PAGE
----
Former chancellor Kenneth Clarke has faced criticism from within the Conservative Party over his bid to succeed Michael Howard as party leader.
Ken Clarke lost to Iain Duncan Smith in the last leadership race
Ex-party chairman Lord Tebbit accused Mr Clarke of being "lazy" and warned voters would find his connections with the tobacco industry distasteful.
And rival Malcolm Rifkind highlighted his pro-Europe views as a weakness.
It comes as shadow foreign secretary Liam Fox suggested he would also be joining the leadership race.
In the most sharply worded attack, Lord Tebbit told the Mail on Sunday: "Ken may be the kind of bloke you would go out for a beer with but that does not qualify him to be a good leader."
"He will be smeared up hill and down dale as a merchant of death because of his long-standing connections with the tobacco industry. And he is just too lazy.
"He admitted he had not bothered to read the Maastricht Treaty when we were in power. That was typical."
He said Mr Clarke had "got it wrong" on Europe.
Sir Malcolm appeared to suggest Mr Clarke could divide the party if chosen as leader.
But he told Sky television: "It is going to be very important when the party reaches a final conclusion that whoever it chooses is someone who can lead a united party, who is acceptable even to those who didn't vote for that person."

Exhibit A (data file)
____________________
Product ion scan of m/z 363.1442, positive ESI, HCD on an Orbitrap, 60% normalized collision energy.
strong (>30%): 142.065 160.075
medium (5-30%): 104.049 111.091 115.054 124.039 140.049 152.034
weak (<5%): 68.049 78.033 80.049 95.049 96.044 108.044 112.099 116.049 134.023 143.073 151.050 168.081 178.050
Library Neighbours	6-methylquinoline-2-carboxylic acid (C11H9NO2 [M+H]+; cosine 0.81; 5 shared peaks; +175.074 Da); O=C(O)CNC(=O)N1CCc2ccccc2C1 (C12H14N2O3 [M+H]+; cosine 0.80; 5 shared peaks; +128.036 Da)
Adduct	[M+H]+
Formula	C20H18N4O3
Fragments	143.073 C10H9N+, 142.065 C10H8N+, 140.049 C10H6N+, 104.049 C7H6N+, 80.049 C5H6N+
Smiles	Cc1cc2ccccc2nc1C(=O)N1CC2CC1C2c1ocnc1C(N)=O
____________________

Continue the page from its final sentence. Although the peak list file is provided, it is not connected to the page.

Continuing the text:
And shadow chancellor George Osborne, who is backing shadow education secretary David Cameron for leader, hinted that the party needed more youthful and invigorating leadership than Mr Clarke could provide.
He told BBC News: "I think that Ken Clarke needs to make a powerful case to the party and I suspect he will do over the coming weeks.
"But the party needs to focus on who can lead us into the future, who is full of new ideas, who is able to connect us with younger voters."
A survey by the Observer newspaper of the 52 new Conservative MPs who entered parliament this year found none prepared to come out in support of Mr Clarke.
More than half said they had not yet decided who to back and only a few were considering the former chancellor.
Millionaire businessman Stuart Wheeler, a key party fundraiser, told the newspaper it would be dangerous if Mr Clarke did win the contest, saying: "He would split the party from top to bottom over Europe."
Dr Fox's aides say he will formally launch his leadership bid in a speech in London on Thursday.
He told the New of the World: "I am the only candidate who is going into this contest with a positive vision of the future."
He added: "I'm 43. I've been a minister and a Conservative Party chairman. I can provide a leadership that is relevant to all sections of the party and can reach out to our younger members and MPs."
Bookmaker William Hill made Dr Fox a 20/1 outsider.
They quoted Ken Clarke at 5/2 second favourite, behind the 4/7 favourite, shadow home secretary David Davis, who has yet to formally declare his intention to stand. David Cameron is 9/2 third favourite, with Sir Malcolm Rifkind at 16/1.
Hill's spokesman Graham Sharpe said: "Dr Fox's decision to run does not seem to have excited political punters."